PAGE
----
Peremption and Statutes of Limitation Require Evidence
Since the beginning of the common law four centuries ago those who sat on their rights and took years to file suit were prevented from moving forward by statutes of limitation and Peremption statutes to prevent stale claims from going forward in litigation. To prevent such stale actions from going forward the defendant must produce evidence that the person seeking relief acted slothfully and failed to file suit within the period allowed by law.
Every insurance agent or broker who takes on a special duty from the an insured to provide the insurance the client needs must fulfill that special duty or be sued for insurance agent and broker malpractice.
In Ray Periso V. Ban Vu, Court of Appeal of Louisiana, 2016 WL 7407397, 2016-0665, 2016 CA 0665, (La.App. 1 Cir. 12/22/16) third party plaintiff, Ban Vu, appealed a judgment granting an exception raising the objection of peremption (the absolute extinguishment of a right that prevents the bringing of an action) filed by third party defendants, Jamie Frazier and Frazier Insurance Agency, Inc., and dismissing his claims with prejudice.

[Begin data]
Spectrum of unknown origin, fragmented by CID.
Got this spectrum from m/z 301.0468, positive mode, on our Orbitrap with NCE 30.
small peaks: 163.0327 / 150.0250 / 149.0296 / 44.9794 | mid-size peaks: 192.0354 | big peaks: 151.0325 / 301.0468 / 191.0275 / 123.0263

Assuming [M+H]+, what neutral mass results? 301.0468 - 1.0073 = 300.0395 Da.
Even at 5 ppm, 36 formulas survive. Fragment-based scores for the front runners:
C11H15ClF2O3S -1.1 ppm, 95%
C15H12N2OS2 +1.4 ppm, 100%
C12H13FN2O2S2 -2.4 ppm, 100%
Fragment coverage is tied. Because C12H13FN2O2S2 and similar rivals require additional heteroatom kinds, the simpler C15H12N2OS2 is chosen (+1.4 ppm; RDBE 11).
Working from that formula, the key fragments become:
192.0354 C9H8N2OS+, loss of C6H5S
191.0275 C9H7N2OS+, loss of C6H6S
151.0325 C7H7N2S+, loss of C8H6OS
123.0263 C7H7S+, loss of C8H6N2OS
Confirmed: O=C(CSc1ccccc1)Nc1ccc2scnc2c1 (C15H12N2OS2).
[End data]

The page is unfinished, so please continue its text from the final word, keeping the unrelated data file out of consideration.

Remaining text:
This matter began as a tort suit filed by Ray Periso after he fell at least fifteen (15) feet to the ground on April 28, 2011, when a balcony railing collapsed at the property located in Slidell, Louisiana. Periso alleged that he was an invitee on the property owned by Vu when the incident occurred. Periso alleged that Vu was negligent and that he suffered severe and permanent injuries to his feet, legs, head, body, and mind. Vu filed a third party demand against Southern Fidelity Insurance Company (Southern Fidelity), Frazier Insurance Agency, Inc. (Frazier Insurance), and Jamie Frazier (collectively referred to as “Frazier”). Vu alleged that Southern Fidelity issued a policy of insurance that provided insurance coverage for the rental property he owned in Slidell, Louisiana (insurance policy).
In a prior appeal, the Court of Appeal affirmed the summary judgment dismissing Southern Fidelity, as the insurance policy relied upon by Vu did not provide personal liability coverage.
In the instant case, Vu’s third party demand alleges that Frazier was negligent in not procuring a policy that provided personal liability coverage, which he alleges he requested, or in failing to notify Vu that it had not obtained the requested coverage. Frazier filed a peremptory exception raising the objection of peremption, which the trial court granted dismissing the Vu’s claims against Frazier.